Once you receive your results, you can login to your account to see them. The results are broken down into high, moderate, mild, and low reactivity. Each section has the breakdown of what is tested and how to deal with the reaction that the food may be causing. Here’s a breakdown of the results I received…

Let me start off by saying there were a lot of consistencies and inconsistencies with the food sensitivity tests I’ve taken in the past. Yeast actually surprised me since it turned up under both high and moderate sensitivities. For Brewers Yeast, the rest results suggested avoiding beer, wine, and vinegar. Maybe I was drinking too much wine? I’ve definitely laid off since receiving these results. For the Bakers Yeast, the results mentioned avoiding wheat and gluten, which I don’t eat a ton of, but maybe all of those “bites” of donut are adding up! Additionally, the results said if both brewers and bakers yeast are positive, it could indicate a yeast imbalance in the gut. I actually took a GI-MAP test in January with a functional practitioner (Kristin), and it was negative for candida, so I’m not sure what to think. Kristin and I might actually test for SIBO, and I’m kind of onto this whole histamine thing since I’ve had a phlegmy cough forever. Maybe it’s all related? Everlywell recommend avoiding added sugars, fruit juices, dried fruits, and simple carbohydrates + adding a probiotic to boost the healthy bacteria in my gut.

Also in the moderate category were egg yolks, which I wasn’t surprised about given my experience with eggs and acne, but green beans were a bit of a shock since they showed up as a non-reactive food on the LEAP test. I had quite a few foods in the mild reactivity section, including a number of foods that were consistent with the LEAP test (gluten, wheat, tuna), but a few that were “surprises.” Egg whites (and egg yolks) never showed up on the LEAP test for me, but I know they causes issues for me. 

In the low sensitivity section, I was happy to see 76 foods, including a lot of my favorites that I consume on the regular, including coffee, almonds, peanuts, milk, sunflower, spinach, and avocado. Important to note about this test: If you do not eat a certain food, it’s difficult to test your sensitivity level to it. For instance, lima beans, rye, and lamb showed up as low reactivity, but I can’t even tell you the last time I had these foods.

As you guys know, I’ve tried all sorts of elimination diets over the years and all sorts of tests to help me identify what foods I should and should not eat. It’s been quite the ride! Especially with a chronic autoimmune disease, it can be so overwhelming to try to figure out what foods to avoid when you’re eating so many different ones from day-to-day. The Food Sensitivity Test from EverlyWell was a great starting place to figure out what’s working and not working. It’s helpful to see which foods have a high sensitivity so I can avoid them, but also which ones are low sensitivity for my own peace of mind. I used to get so stressed about what foods I was eating (or not eating), so it’s nice to have a test to help me on this continued journey.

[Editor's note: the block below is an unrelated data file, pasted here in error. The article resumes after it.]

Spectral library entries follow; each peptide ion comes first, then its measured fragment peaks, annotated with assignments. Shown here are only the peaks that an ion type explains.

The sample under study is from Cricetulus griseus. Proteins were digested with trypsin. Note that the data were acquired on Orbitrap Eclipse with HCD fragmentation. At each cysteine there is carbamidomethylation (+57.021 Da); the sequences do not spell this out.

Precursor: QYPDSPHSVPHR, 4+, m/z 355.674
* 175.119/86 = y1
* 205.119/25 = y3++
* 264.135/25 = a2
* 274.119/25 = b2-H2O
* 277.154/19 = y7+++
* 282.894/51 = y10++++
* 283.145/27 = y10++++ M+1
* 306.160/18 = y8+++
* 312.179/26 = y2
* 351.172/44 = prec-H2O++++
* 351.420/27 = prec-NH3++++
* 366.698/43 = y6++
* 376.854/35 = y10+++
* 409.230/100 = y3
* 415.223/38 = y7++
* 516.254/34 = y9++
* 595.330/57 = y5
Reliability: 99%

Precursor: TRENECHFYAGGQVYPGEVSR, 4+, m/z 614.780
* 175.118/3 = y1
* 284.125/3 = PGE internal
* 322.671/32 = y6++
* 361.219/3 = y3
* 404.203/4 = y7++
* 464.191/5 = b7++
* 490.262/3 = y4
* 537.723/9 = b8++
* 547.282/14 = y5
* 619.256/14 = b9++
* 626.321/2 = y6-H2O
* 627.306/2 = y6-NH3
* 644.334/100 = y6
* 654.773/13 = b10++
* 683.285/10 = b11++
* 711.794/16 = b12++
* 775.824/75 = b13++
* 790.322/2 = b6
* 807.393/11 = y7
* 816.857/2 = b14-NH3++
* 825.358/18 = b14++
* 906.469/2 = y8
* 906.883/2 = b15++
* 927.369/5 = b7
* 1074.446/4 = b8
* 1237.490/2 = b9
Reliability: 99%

In general, food sensitivity testing still has room for improvement, but if you’re looking for a starting point for your own health journey, EverlyWell is a good option. Ultimately, this test + your own personal testing via elimination diet is likely the best way to figure out your individual sensitivities.

Based on my overall experience, I can honestly say that EverlyWell’sThe Foods Sensitivity Test gets a top rating, given the ease, accessibility, and unmatched turnaround time. They offer nearly instant gratification, completely eliminating the hassle of going to a doctor or other health facility to get your blood drawn and then waiting, which seems like forever, to get your results back. I thought the at-home finger prick might be a downside for me, but it was a piece of cake!

If you’re looking for a quick and easy way to test out your personal sensitivities to food, I highly recommend capitalizing on the special offer here

Got questions? Drop me a line in the comments section, happy to help!